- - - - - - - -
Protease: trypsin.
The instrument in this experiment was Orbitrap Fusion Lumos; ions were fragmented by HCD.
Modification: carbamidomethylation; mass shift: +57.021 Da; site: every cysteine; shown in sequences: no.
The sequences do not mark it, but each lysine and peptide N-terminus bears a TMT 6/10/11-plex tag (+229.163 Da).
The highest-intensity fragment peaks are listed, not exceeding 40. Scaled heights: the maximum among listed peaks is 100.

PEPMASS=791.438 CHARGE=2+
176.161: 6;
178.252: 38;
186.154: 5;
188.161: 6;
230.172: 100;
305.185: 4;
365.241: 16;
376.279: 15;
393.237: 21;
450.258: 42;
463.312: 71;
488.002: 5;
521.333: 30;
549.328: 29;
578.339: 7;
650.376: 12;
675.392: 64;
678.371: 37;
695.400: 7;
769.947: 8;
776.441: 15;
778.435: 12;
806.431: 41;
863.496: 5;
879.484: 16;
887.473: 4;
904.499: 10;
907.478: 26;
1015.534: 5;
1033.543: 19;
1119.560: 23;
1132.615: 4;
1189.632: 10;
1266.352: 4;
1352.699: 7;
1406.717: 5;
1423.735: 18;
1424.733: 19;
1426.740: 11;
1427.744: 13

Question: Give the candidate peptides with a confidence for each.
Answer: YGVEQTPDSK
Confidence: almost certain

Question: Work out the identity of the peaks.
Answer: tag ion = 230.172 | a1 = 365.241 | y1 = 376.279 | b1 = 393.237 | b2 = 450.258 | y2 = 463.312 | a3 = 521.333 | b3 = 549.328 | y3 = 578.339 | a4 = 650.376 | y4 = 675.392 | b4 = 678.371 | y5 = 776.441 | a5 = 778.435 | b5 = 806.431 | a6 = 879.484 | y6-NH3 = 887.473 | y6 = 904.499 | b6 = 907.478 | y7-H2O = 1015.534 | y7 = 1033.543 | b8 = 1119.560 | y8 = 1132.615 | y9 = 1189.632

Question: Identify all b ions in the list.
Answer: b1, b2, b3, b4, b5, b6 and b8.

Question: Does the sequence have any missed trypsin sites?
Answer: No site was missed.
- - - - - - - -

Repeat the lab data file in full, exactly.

Protease: trypsin.
The instrument in this experiment was Orbitrap Fusion Lumos; ions were fragmented by HCD.
Modification: carbamidomethylation; mass shift: +57.021 Da; site: every cysteine; shown in sequences: no.
The sequences do not mark it, but each lysine and peptide N-terminus bears a TMT 6/10/11-plex tag (+229.163 Da).
The highest-intensity fragment peaks are listed, not exceeding 40. Scaled heights: the maximum among listed peaks is 100.

PEPMASS=791.438 CHARGE=2+
176.161: 6;
178.252: 38;
186.154: 5;
188.161: 6;
230.172: 100;
305.185: 4;
365.241: 16;
376.279: 15;
393.237: 21;
450.258: 42;
463.312: 71;
488.002: 5;
521.333: 30;
549.328: 29;
578.339: 7;
650.376: 12;
675.392: 64;
678.371: 37;
695.400: 7;
769.947: 8;
776.441: 15;
778.435: 12;
806.431: 41;
863.496: 5;
879.484: 16;
887.473: 4;
904.499: 10;
907.478: 26;
1015.534: 5;
1033.543: 19;
1119.560: 23;
1132.615: 4;
1189.632: 10;
1266.352: 4;
1352.699: 7;
1406.717: 5;
1423.735: 18;
1424.733: 19;
1426.740: 11;
1427.744: 13

Question: Give the candidate peptides with a confidence for each.
Answer: YGVEQTPDSK
Confidence: almost certain

Question: Work out the identity of the peaks.
Answer: tag ion = 230.172 | a1 = 365.241 | y1 = 376.279 | b1 = 393.237 | b2 = 450.258 | y2 = 463.312 | a3 = 521.333 | b3 = 549.328 | y3 = 578.339 | a4 = 650.376 | y4 = 675.392 | b4 = 678.371 | y5 = 776.441 | a5 = 778.435 | b5 = 806.431 | a6 = 879.484 | y6-NH3 = 887.473 | y6 = 904.499 | b6 = 907.478 | y7-H2O = 1015.534 | y7 = 1033.543 | b8 = 1119.560 | y8 = 1132.615 | y9 = 1189.632

Question: Identify all b ions in the list.
Answer: b1, b2, b3, b4, b5, b6 and b8.

Question: Does the sequence have any missed trypsin sites?
Answer: No site was missed.